The Golden Eagles broke from a 19-19 tie for a 53-33 win.
By BILL ALBRIGHT
SHARPSVILLE -- For the first quarter of Tuesday's Mercer County Athletic Conference inter-league battle between Kennedy Catholic and Sharpsville, it was anybody's game.
Then, with the game tied at 19, Kennedy Catholic ran off nine unanswered points to finish the first half.
The Golden Eagles also posted a 10-3 edge in the third period as they flew away to a 53-33 victory over the Blue Devils.
"They are really an improved ball club," Kennedy Catholic (18-5) coach Tim Loomis said. "They and Mercer have really improved and I thought they played us tough tonight."
Sharpsville (9-8) coach Rob Spon was impressed with his upperclassmen.
"Those kids [the seniors] came out and played real hard tonight against a quality team," Spon said. "We worked so hard on the offensive end and we had some good looks, but we just couldn't convert and that hurt us.
"That has been a problem for us all season."
Defenses play well
Both coaches were happy with their team's defensive play.
"Defensively, I thought we did a pretty good job for the most part," Loomis said. "I felt that was the biggest difference in the game."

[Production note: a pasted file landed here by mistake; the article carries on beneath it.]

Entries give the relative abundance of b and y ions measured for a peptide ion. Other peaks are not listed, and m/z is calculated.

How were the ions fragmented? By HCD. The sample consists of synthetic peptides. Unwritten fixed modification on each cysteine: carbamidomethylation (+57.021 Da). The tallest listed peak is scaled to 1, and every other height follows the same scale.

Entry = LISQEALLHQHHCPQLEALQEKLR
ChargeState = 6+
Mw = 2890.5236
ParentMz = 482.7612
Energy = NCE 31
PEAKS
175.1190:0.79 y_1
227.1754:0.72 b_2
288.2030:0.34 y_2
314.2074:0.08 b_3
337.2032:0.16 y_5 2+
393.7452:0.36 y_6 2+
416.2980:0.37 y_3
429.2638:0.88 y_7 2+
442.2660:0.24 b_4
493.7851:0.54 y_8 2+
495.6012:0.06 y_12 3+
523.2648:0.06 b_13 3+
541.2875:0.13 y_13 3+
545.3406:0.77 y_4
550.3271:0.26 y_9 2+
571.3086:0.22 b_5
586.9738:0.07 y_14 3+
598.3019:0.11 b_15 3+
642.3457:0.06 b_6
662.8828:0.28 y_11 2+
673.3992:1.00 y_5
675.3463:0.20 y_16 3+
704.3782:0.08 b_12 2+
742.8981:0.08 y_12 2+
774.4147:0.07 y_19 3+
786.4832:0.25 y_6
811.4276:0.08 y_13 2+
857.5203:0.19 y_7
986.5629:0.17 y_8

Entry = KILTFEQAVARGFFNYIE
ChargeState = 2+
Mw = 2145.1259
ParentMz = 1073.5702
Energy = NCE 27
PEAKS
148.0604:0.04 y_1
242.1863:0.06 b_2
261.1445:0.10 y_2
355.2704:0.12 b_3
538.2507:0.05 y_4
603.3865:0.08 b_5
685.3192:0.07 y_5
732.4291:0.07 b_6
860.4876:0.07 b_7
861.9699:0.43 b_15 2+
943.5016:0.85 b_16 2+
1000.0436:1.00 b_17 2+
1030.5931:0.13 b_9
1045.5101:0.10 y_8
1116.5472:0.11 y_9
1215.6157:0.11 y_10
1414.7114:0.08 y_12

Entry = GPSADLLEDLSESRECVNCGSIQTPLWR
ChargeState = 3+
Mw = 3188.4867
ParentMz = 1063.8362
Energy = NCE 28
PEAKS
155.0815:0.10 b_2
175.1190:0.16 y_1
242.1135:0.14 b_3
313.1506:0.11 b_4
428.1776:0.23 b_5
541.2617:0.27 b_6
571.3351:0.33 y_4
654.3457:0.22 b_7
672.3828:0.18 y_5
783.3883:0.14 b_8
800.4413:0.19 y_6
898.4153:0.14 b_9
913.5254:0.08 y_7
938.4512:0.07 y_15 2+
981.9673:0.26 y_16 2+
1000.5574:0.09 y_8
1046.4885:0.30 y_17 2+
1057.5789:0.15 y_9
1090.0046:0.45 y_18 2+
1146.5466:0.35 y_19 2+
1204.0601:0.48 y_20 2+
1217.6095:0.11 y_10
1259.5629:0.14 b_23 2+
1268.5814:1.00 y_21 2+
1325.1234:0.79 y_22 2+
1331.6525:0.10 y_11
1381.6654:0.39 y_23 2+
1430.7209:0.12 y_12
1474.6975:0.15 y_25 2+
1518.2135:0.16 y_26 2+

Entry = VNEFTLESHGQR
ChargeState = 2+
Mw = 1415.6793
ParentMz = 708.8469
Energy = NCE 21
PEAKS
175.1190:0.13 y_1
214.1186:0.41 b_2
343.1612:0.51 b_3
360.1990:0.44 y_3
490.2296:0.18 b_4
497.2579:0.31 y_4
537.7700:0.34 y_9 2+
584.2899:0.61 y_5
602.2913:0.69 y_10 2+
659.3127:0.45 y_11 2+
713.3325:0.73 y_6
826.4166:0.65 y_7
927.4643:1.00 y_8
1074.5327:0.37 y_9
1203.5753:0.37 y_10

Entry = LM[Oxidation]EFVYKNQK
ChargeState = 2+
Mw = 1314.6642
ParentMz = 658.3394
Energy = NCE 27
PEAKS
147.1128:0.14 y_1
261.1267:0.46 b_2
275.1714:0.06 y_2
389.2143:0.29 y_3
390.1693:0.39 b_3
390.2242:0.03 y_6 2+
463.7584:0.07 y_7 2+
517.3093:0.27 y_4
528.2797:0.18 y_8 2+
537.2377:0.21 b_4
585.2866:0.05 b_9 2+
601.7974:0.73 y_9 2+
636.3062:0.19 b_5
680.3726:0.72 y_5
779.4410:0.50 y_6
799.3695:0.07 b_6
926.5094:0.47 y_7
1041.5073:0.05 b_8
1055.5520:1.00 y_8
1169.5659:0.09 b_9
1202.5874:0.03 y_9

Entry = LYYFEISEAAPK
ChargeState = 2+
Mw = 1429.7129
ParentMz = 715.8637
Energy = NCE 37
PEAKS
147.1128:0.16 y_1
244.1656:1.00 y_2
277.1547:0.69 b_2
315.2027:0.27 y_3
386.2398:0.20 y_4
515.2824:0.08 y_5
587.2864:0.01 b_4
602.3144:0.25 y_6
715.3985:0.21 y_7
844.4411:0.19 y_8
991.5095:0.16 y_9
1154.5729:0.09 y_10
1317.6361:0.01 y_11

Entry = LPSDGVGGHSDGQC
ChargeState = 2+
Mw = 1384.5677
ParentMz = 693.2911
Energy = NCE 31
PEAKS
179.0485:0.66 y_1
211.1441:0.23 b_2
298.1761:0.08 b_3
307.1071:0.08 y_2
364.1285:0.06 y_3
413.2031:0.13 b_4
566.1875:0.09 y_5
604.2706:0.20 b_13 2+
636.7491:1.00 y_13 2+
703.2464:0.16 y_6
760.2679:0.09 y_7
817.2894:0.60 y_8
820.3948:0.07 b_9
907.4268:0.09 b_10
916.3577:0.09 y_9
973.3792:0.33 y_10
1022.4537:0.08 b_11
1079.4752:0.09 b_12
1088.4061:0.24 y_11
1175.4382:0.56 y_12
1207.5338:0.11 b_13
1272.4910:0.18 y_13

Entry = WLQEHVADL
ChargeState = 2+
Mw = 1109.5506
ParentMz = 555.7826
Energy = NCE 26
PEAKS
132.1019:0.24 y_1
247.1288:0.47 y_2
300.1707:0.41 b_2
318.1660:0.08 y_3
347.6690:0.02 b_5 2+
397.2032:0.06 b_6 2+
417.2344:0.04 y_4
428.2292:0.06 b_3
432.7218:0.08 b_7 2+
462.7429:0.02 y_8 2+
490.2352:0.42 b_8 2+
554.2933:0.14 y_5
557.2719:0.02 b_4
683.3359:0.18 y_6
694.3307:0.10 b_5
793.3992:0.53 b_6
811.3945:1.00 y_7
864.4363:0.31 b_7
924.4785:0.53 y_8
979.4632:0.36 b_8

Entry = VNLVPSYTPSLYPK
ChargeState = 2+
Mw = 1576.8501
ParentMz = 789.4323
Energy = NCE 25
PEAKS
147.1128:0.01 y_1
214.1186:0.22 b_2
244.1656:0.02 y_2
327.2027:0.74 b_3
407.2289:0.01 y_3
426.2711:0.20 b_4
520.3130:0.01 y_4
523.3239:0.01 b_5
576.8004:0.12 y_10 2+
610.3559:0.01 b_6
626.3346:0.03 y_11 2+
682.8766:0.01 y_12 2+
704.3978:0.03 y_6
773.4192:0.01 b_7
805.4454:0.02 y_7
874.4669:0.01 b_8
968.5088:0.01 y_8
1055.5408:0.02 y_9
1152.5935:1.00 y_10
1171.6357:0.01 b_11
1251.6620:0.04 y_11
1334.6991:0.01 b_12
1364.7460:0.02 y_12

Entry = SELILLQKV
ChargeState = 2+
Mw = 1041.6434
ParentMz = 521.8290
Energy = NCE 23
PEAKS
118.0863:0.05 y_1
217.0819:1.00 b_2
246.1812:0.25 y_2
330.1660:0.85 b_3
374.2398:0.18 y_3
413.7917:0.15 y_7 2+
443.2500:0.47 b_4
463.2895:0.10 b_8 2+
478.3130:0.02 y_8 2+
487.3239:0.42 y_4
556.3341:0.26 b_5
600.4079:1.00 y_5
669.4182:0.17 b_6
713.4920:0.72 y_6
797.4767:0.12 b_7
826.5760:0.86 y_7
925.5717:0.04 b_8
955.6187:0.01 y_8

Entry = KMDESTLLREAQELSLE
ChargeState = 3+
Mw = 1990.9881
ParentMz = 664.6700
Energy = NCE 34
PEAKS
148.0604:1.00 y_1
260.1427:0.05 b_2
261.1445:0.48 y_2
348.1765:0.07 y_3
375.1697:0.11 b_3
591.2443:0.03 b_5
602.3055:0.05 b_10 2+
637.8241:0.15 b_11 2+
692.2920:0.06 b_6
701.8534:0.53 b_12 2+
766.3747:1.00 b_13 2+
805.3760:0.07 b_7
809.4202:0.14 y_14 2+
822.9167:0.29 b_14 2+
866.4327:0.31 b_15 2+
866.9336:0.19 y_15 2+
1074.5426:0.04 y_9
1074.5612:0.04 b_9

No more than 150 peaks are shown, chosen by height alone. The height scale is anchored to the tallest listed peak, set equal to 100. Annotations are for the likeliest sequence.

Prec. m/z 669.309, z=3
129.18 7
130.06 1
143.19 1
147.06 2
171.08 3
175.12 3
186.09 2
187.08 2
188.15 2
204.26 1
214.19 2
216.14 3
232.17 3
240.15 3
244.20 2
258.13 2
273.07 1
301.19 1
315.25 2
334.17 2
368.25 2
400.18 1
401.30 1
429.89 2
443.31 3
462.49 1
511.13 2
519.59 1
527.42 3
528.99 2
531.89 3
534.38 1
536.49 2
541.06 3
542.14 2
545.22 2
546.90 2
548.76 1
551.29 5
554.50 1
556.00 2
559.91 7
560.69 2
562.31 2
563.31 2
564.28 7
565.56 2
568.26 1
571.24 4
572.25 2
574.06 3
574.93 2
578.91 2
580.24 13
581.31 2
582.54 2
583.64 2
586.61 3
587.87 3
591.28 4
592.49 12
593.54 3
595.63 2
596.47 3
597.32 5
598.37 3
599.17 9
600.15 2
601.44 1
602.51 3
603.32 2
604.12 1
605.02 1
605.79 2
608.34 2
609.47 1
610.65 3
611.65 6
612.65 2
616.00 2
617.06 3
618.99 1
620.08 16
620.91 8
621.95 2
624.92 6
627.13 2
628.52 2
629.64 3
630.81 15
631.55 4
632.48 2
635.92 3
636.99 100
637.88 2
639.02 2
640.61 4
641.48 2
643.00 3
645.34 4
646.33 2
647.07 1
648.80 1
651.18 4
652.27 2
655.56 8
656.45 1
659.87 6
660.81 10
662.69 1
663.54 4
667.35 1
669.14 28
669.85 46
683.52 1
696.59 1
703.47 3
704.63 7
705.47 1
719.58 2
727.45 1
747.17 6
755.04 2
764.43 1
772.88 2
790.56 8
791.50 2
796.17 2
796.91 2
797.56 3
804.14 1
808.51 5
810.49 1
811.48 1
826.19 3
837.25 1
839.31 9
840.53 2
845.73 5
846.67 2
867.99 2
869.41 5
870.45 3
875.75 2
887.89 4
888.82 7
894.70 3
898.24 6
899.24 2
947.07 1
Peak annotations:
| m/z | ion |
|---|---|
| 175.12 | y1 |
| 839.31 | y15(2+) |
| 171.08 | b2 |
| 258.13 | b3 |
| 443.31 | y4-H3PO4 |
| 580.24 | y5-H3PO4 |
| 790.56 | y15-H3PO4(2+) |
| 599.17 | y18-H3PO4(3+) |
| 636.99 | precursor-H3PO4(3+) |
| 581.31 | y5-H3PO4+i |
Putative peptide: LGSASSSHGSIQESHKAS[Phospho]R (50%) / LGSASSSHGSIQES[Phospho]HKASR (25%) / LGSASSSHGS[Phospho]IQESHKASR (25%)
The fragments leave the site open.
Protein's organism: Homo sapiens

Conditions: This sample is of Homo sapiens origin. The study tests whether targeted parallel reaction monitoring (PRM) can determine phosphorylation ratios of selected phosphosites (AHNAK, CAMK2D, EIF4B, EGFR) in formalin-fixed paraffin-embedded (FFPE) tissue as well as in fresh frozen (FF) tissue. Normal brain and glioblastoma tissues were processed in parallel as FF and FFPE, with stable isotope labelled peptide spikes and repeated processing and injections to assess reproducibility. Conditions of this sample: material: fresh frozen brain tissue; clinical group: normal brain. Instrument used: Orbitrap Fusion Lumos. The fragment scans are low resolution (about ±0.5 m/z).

Spon's plan to defend the Golden Eagles was simple: Stop Kennedy's big man, Ramone Truxan.
"I watched [Truxan] and seldom does he pass the ball out so when he gets it in there, collapse on him and we frustrated him," Spon said.
Truxan had 21 rebounds in the teams' last meeting.
"I vowed that would never happen again," Spon said. "Tonight, we held him to five points and five boards.
"We didn't win, but I thought we gave a much better account of ourselves than we did the last time," Spon said.
Loomis and Spon felt the game was a good tune-up for the playoffs.
"We have to approach every game as a playoff game," Loomis said.
Adam Dye scored 10 points to lead the Blue Devils.
Craig Wellman scored 17 and David Jackson added 13 for Kennedy.
"Playing Kennedy as tough as we did tonight is a turnaround for our program," Spon said. "When you can hang with one of the best teams in the state, kids start believing in themselves."